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First locomotive-hauled railway journey, Trevithick, Penydarren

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Author Topic: Great Western Main Line electrification - ongoing discussion  (Read 280235 times)
TaplowGreen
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« Reply #1155 on: July 01, 2023, 07:59:18 »

I see it runs to 144 pages, any chance of a summary of the most important points?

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Red Squirrel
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« Reply #1156 on: July 01, 2023, 12:09:45 »

More waffle.

That's as as may be ..........

However politicians, policy influencers, DfT» (Department for Transport - about) etc will use this report to support their particular objective regarding railway electrification for many years to come

...which, if I've read it right, is a bit depressing really.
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« Reply #1157 on: July 01, 2023, 14:31:53 »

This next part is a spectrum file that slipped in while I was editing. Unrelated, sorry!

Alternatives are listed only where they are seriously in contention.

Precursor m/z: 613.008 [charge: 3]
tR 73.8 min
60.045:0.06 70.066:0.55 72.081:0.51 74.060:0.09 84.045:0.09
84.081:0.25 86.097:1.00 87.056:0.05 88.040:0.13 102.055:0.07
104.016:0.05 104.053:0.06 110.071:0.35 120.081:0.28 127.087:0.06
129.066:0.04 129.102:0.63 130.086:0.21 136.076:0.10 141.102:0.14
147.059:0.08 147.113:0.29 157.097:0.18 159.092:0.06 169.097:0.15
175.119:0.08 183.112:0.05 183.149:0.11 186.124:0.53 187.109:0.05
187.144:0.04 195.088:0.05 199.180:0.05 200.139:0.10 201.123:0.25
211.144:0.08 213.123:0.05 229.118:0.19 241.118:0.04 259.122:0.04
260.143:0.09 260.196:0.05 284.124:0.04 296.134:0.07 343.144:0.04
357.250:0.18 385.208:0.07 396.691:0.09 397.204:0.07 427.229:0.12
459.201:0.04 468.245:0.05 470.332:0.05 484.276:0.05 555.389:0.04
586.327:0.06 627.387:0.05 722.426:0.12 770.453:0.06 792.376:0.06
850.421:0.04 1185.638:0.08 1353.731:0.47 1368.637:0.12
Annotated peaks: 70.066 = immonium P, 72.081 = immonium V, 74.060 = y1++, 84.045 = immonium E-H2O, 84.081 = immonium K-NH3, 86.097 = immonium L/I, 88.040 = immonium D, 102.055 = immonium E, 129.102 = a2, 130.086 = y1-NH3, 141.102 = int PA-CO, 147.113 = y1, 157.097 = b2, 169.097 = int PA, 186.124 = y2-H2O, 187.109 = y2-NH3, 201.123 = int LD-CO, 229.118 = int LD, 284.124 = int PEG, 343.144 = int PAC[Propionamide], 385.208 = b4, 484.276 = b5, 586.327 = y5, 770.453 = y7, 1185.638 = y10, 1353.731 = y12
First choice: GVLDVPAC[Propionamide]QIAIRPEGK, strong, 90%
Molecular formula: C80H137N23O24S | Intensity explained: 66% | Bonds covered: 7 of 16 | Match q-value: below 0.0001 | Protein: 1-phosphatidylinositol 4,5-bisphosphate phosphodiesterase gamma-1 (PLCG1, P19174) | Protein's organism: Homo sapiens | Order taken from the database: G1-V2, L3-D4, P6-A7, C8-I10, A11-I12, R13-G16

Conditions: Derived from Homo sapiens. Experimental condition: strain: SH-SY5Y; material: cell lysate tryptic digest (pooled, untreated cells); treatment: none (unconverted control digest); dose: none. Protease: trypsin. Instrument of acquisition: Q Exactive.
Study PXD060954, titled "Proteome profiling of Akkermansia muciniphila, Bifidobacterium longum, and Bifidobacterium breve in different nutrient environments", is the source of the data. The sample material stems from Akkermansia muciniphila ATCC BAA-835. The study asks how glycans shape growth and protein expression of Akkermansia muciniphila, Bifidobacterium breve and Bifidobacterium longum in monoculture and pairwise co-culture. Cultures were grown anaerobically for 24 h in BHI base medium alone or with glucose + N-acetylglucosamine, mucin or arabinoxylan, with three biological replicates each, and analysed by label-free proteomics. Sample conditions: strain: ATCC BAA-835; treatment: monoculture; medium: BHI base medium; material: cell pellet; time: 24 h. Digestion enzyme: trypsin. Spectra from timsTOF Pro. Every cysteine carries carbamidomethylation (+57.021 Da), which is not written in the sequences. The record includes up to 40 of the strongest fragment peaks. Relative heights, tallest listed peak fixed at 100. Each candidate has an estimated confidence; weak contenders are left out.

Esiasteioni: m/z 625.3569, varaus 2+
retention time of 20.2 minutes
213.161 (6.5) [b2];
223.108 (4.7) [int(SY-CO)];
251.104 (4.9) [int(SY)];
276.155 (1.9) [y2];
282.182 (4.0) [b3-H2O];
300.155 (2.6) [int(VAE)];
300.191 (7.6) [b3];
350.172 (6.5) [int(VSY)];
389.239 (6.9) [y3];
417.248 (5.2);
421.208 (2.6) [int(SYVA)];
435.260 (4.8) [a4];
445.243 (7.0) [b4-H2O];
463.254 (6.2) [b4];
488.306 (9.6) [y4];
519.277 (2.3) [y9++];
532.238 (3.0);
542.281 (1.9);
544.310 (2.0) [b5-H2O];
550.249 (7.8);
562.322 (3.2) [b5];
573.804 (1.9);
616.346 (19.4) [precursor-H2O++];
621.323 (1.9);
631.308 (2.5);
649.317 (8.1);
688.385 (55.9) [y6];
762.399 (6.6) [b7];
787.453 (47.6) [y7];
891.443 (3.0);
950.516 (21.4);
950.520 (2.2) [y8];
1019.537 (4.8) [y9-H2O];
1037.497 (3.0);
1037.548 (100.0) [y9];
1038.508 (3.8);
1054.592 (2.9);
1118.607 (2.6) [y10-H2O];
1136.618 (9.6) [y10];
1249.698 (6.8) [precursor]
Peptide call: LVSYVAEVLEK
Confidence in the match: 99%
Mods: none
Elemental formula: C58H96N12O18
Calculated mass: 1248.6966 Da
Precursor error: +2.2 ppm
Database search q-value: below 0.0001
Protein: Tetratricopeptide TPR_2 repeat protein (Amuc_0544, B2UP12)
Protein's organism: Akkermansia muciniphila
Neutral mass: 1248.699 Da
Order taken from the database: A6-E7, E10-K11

I see it runs to 144 pages, any chance of a summary of the most important points?

Well, there's section 7.1 "summary". But it is worth showing the very first section:
Quote
1.1 Study profile

The DfT» (Department for Transport - about) commissioned SYSTRA, and subconsultants Tavistock Institute of Human Relations (Tavistock Institute or TIHR), to undertake a first post-opening evaluation for key elements of the Great Western Route Modernisation (GWRM) and related investments, primarily in respect of the long-distance service provision.

The specific objective of the study is to provide an assessment of the benefits delivered by the GWRM programme to date, including a value-for-money assessment of the long-distance service components in the form of a post-opening cost-benefit analysis. The evaluation also considers how the scope of works has changed within the programme lifecycle, and the impact this has had upon the achievement of intended objectives.
Quote
7.1 Summary

This first post-opening evaluation indicates that the GWRM programme has broadly met the founding expectations with regard to delivering passenger benefits.

The programme was descoped to control costs, but with little impact on the overall passenger benefits. It has delivered expected capacity increases, journey time and frequency improvements and, although it is not quite at the target set, reliability has improved significantly and is above the level achieved by most other long-distance operators.